The word salabhanjika appears with uddalakapushpa-bhanjika and asokapushpaprachayika as ancient games in early Hindu Sanskrit texts, says Sivaramamurti – an art historian and Sanskrit epigraphist.[9] These games were played by girls who collected flowers from the Sala, Asoka and other trees, then arranged them in colorful patterns or decorated their hair with them. This cultural event inspired sculpture, states Sivaramamurti.[9] He concurs with Vogel and states that over the centuries, the word salabhanjika came to mean "any statue and nothing more", irrespective of the presence or absence of tree, whether female or male, in architecture or literature.[9]

Vogel, Acharya, and other scholars concur that in the arts and literature of the Hindus and Jains, the term salabhanjika has simply meant any statue on any pillar, wall, or in any hall.[7][10][8]

Locations[edit]

In the Buddhist traditions, among the renowned shalabhanjika sculptures with sal tree are found in Bharhut and at the gateways (Torana) of Sanchi Stupa near Bhopal, a World Heritage site. Near Patna, another early example of a shalabhanjika was excavated with the Buddhist Stupa and Durakhi Devi Temple remains at the Kumhrar archaeological site. It is attributed to the Shunga dynasty dating to the 2nd or 1st century BC. This may reflect the remains of the ancient city of Pataliputra.[citation needed]

In the Hindu traditions, among the renowned salabhanjika sculptures without sal tree are those at the 12th-century Hoysala temples of Belur, Halebidu and Somanathapura, in south-central Karnataka. Some of the salabhanjika in Hindu and Jain temples may include decorations of flower or vine motifs behind or to the side of the statue or relief.

Salabhanjikas have been found in many historic temples of India, Nepal, Cambodia, Vietnam and Indonesia. These include the Chalukya period temple in Jalasangvi in northeast Karnataka, many in tribhanga (S-shaped) pose. These early sculptures were the source of inspiration for the later Hoysala bracket-figures.

Related iconography[edit]

The sal tree (Shorea robusta) is often confused with the ashoka tree (Saraca indica) in the ancient literature of the Indian subcontinent.[11] The position of the Salabhanjika is also related to the position of Maya when she gave birth to Gautama Buddha under an asoka tree in a garden in Lumbini, while grasping its branch.[12]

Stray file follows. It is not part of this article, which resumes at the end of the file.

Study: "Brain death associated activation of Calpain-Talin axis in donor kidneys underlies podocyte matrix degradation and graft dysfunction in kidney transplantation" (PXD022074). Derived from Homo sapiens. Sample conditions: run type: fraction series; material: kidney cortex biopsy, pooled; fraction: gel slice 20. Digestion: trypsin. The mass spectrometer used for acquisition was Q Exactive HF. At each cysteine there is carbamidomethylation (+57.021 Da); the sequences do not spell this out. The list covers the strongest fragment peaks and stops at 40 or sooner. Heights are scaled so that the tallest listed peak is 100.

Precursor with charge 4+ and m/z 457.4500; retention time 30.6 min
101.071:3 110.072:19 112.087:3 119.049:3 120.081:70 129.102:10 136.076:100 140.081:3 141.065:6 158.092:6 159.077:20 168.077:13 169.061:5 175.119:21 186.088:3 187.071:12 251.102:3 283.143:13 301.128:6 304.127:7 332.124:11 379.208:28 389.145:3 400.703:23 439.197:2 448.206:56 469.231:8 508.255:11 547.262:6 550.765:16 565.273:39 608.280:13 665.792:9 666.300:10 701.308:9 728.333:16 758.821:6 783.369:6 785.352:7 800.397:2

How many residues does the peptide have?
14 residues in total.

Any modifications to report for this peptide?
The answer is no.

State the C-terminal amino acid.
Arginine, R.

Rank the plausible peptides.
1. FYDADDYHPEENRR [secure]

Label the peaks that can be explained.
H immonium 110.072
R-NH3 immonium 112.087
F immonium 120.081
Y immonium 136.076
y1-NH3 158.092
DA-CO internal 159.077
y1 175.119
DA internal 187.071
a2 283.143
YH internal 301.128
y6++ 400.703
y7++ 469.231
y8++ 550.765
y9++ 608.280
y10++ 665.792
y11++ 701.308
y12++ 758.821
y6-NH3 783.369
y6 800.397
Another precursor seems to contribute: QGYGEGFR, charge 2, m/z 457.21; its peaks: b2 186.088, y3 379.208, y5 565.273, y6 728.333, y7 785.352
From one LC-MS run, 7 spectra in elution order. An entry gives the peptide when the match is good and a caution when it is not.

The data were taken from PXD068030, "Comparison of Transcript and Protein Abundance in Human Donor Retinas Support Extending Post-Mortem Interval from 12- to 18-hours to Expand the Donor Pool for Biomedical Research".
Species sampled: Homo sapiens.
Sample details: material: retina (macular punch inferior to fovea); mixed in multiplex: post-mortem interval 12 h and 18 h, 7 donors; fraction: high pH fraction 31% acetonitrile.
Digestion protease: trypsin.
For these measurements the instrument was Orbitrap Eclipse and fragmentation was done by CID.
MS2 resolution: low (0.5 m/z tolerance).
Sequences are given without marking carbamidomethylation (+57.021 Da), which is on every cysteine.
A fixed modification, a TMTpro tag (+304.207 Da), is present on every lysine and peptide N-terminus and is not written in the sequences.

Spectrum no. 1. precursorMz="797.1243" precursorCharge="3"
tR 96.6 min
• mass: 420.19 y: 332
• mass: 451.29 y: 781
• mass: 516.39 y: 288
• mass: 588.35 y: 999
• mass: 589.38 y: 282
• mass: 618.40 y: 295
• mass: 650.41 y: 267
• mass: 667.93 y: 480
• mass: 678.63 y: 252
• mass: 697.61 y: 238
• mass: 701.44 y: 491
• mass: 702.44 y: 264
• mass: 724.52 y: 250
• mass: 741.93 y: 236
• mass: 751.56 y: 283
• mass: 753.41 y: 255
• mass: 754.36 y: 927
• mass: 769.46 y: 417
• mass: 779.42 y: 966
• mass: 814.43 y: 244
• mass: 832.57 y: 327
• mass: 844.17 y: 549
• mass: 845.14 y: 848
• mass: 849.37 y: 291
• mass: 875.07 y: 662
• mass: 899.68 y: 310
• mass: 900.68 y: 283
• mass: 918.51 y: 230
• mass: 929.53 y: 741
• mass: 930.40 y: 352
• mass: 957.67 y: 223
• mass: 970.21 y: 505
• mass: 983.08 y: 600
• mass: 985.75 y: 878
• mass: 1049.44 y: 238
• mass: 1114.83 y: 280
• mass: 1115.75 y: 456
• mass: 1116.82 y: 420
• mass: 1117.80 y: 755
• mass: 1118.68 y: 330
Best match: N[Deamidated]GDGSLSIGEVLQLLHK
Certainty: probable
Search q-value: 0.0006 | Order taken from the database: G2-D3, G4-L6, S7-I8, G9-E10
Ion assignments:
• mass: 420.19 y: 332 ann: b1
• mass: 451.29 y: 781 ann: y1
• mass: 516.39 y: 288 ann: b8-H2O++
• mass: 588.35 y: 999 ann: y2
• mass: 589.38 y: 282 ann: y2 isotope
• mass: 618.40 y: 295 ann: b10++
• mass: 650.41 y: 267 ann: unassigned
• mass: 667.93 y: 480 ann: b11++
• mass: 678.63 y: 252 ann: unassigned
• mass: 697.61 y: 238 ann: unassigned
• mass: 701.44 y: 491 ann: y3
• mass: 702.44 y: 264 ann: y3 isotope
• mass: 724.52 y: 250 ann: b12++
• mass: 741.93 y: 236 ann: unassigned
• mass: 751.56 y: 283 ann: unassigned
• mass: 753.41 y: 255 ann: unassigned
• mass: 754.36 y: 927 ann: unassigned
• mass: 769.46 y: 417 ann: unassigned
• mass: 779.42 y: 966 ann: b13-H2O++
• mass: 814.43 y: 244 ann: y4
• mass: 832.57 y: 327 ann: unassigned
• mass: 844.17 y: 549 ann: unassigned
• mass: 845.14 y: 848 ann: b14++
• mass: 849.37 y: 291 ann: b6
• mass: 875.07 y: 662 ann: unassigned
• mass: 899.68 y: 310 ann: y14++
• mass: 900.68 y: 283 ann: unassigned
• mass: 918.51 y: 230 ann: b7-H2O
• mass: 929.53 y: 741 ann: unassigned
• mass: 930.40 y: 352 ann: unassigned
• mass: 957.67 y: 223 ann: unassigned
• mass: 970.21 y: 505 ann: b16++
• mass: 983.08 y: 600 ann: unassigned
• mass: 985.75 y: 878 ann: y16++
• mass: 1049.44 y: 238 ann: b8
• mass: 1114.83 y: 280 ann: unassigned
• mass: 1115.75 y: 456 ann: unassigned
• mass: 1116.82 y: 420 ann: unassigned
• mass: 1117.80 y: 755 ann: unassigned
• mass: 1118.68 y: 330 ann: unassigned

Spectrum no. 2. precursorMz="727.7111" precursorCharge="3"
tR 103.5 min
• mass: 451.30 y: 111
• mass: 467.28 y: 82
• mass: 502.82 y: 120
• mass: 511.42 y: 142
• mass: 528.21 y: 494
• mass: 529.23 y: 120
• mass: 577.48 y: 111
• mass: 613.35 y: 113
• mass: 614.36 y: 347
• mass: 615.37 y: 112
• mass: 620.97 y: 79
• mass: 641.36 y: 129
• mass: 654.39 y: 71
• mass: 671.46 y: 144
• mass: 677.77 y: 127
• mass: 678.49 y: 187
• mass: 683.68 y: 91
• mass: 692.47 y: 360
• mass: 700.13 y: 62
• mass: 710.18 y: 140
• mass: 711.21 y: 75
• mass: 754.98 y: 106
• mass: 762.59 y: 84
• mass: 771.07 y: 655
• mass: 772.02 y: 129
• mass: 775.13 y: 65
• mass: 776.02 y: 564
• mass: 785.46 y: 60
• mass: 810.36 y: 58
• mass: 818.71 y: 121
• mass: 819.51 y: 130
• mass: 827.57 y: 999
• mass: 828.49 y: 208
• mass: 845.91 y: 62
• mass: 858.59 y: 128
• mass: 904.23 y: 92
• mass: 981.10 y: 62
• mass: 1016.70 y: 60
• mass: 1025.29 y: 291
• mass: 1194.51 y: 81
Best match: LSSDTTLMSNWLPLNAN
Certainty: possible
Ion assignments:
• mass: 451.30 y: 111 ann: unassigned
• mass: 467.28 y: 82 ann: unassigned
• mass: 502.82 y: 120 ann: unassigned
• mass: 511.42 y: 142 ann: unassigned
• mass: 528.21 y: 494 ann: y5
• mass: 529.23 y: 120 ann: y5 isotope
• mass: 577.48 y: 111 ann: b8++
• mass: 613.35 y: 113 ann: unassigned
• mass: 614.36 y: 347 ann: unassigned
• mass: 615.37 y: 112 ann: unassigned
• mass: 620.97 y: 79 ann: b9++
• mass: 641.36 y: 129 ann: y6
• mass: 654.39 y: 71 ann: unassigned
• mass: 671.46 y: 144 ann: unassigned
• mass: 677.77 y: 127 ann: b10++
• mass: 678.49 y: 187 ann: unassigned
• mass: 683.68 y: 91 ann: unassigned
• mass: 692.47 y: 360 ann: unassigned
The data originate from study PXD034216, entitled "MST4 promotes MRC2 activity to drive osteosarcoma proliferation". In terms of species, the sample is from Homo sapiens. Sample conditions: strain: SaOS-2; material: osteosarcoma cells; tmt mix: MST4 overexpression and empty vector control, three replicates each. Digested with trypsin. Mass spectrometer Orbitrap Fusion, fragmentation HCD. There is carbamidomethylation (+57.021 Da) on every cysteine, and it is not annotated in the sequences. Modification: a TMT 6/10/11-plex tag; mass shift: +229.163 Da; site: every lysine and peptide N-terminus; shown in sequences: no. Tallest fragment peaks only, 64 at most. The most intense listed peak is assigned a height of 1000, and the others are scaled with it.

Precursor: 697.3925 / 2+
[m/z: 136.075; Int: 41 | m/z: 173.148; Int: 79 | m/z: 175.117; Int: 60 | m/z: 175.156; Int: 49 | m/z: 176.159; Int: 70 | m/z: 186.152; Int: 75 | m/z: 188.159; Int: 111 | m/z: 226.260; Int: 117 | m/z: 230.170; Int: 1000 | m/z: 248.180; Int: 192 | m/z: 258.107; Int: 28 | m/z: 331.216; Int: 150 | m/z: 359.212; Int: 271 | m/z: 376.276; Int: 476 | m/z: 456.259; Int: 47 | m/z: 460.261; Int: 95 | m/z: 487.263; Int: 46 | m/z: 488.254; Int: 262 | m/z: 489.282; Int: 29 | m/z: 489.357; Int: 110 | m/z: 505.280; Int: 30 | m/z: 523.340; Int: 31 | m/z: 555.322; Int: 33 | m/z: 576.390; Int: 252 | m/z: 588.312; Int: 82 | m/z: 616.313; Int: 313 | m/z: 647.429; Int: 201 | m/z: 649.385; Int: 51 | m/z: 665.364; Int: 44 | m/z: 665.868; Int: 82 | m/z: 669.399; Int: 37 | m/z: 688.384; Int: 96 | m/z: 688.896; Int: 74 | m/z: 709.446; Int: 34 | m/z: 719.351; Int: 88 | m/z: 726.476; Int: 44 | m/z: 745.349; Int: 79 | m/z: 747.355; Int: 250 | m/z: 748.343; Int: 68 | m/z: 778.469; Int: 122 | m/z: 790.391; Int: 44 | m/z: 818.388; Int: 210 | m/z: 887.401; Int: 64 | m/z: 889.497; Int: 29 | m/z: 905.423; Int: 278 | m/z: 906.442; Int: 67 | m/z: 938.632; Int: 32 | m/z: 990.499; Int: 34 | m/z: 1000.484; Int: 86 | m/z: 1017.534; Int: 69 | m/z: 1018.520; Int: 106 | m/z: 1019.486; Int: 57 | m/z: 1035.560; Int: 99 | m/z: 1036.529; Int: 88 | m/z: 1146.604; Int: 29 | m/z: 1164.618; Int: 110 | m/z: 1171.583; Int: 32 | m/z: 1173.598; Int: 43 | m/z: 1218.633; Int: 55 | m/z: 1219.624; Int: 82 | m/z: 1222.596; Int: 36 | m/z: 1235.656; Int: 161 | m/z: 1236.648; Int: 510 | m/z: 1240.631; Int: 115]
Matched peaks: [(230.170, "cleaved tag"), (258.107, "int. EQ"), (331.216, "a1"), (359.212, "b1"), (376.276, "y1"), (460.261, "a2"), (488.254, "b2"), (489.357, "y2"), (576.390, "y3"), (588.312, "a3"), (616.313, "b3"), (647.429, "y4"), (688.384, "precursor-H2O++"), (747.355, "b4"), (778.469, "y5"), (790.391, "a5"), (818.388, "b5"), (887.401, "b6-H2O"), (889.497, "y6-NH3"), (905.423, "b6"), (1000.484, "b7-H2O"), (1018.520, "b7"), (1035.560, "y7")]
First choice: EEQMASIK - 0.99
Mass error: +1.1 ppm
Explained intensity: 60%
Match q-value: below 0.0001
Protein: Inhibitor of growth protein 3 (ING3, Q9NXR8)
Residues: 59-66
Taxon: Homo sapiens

See also[edit]

References[edit]

  1. ^ "Temple Strut with a Tree Goddess (Shalabhanjika)". The Metropolitan Museum of Art. Retrieved 11 May 2013.
  2. ^ a b Udaya Nārāyaṇa Rāya (1979). Śālabhañjika in Art, Philosophy, and Literature. Lokbharti. pp. 1–9. OCLC 6828640.
  3. ^ a b c d J Ph Vogel (1929). "The woman and tree or Salabhanjika in Indian Arts and Literature". Acta Orientalia. 7: 202–209.
  4. ^ H.D. Velankar (1936). "Apabhramsa Meters". The Journal of the University of Bombay. V (9): 57–58.
  5. ^ Heinrich Zimmer, Myths and Symbols in Indian Art and Civilization. (1946)
  6. ^ a b Monier Monier Williams (1994 updated), Sanskrit English Dictionary, शाल śāla śālá, page 260
  7. ^ a b J Ph Vogel (1929). "The woman and tree or Salabhanjika in Indian Arts and Literature". Acta Orientalia. 7: 206–219.
  8. ^ a b PK Acharya (1934). Encyclopedia of Hindu Architecture. Oxford University Press. p. 490. OCLC 697763683.
  9. ^ a b c C. Sivaramamurti (1955), Sanskrit Literature and Art – Mirrors of Indian Culture, Memoirs of The Archaeological Survey of India No. 73, ASI, OCLC 143045, pp. 1-2
  10. ^ Louis H. Gray (1906). "The Viddhaśālabhañjikā of Rājaśekhara, Now First Translated from the Sanskrit and Prākrit". Journal of the American Oriental Society. 27: 3–4. JSTOR 592847.
  11. ^ Eckard Schleberger, Die indische Götterwelt. Gestalt, Ausdruck und Sinnbild Eugen Diederich Verlag. Cologne. ISBN 3-424-00898-2, ISBN 978-3-424-00898-2
  12. ^ Buddhistische Bilderwelt: Hans Wolfgang Schumann, Ein ikonographisches Handbuch des Mahayana- und Tantrayana-Buddhismus. Eugen Diederichs Verlag. Cologne. ISBN 3-424-00897-4, ISBN 978-3-424-00897-5